It was one of candidate Macron’s striking announcements in 2017: to make France the “nation of startups” and then unicorns within five years, to bring forth the service giants of tomorrow. After the first five years in office, what is the situation now that the president has just been re-elected?
Here is the opportunity to take stock of the past five years and to consider those that will take shape in the coming weeks.
Significant progress in France, but only half-heartedly on a European scale
A first glance might lead us to believe that Emmanuel Macron has already succeeded in his bet: the digital ecosystem now counts 27,000 startups in France, compared to 9,400 in 2016. Better yet, 2021 was a record year for French Tech with the hatching of 12 new unicorns, bringing the total to 26 (France had 5 in 2018).
In terms of investments, €11.6 billion was raised last year by French startups. This is four times more than in 2017. This record amount does not, however, bring us closer to the good students of the European Union. According to EY, British startups raised €32.4 billion over the same period and their German counterparts more than €16 billion.
To grow and go global, our startups need to be scalable. To achieve this, they need to expand their sources of financing.
Paris as a locomotive for investment in the start-up nation
In 2021, 80% of the funds raised in France will go to start-ups located in Paris or the Île-de-France region (source: France Digitale and EY, barometer of venture capital in France, 2021). In the regions, these sums are more modest: Auvergne-Rhône-Alpes attracts 5.8% of investments, the Occitanie region 4.6%, etc.
While this centralization also exists in other countries, it is less and less prevalent: London now accounts for only 65% of the money raised by startups in the United Kingdom, and Silicon Valley now attracts only 38% of funds, competing with Austin, New York and Boston (source: London & Partners and Dealroom).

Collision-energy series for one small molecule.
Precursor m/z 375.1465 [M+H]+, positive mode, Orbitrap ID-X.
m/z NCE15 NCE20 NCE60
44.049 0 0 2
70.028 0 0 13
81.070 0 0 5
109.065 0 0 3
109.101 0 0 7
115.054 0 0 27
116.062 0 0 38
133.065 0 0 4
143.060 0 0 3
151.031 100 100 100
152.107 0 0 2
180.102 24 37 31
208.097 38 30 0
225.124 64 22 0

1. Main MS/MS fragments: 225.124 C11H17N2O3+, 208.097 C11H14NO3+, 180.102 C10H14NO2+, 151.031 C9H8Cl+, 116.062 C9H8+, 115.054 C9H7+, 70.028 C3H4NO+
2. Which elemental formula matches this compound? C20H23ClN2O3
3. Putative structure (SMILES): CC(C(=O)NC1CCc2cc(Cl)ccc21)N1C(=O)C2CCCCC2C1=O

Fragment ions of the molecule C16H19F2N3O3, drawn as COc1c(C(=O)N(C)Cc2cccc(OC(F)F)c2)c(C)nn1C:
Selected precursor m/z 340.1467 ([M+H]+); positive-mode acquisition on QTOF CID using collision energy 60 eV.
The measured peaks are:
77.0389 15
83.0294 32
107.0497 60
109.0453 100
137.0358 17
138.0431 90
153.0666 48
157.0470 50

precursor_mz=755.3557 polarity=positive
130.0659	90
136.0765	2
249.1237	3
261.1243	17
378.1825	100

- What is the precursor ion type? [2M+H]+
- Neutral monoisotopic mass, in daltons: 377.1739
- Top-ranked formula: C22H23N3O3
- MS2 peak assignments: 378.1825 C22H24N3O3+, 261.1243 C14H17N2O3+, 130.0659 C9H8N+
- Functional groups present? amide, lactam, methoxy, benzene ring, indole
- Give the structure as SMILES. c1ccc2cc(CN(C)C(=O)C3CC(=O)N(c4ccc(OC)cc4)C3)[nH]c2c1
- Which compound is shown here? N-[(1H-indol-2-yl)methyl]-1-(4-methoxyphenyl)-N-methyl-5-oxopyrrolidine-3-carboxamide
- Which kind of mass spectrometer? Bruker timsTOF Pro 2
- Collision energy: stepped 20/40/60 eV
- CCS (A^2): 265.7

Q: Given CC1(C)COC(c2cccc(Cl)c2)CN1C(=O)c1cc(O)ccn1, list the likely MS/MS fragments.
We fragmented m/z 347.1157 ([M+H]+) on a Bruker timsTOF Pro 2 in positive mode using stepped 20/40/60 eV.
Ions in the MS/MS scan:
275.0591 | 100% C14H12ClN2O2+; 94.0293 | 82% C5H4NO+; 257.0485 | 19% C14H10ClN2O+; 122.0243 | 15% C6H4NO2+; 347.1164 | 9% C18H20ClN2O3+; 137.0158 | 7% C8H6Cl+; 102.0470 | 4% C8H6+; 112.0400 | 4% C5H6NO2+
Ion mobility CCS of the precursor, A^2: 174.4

Station F and Numa are the standard-bearers for French innovation and serve as springboards for startups. In 2021, they enabled startups to obtain financing from several hundred French, English and American investors.
The central place occupied by the Parisian startup ecosystem is a good thing. It serves as an international showcase for French Tech as a whole, whether the projects are based in the Paris region or in other regions.
Bringing investment to the regions to finance the transformations of tomorrow
Tomorrow’s major innovations will be born of the proximity of entrepreneurs to emerging societal issues encountered in the field, whether urban or rural. For example, teleconsultation, which is widely used in the medical sector, has developed in the fertile ground of medical deserts. It also meets a double need: that of patients and health professionals.
Local implementation allows synergies to be created and models to be validated before being scaled up. To achieve this, startups in the regions also need better access to sources of financing in order to develop.
In just two years, the health crisis has changed the relationship to work. Quality of life and the quest for meaning are now at the heart of the priorities of employees who no longer hesitate to leave Paris for a new life in the regions. Companies located in these regions can claim a number of advantages in recruiting talent: living environment, work/life balance, cost of living, etc.
Decentralizing the French economy and making investments flow into the regions will encourage the birth of these regional unicorns that will allow us to compete with our British or German neighbors.
Indeed, if we consider that 85% of the jobs of 2030 do not yet exist, the regions and startups have a unique opportunity: to create real pools of jobs in the companies of tomorrow, provided that they bring together training and retraining offers, and sources of investment to finance them.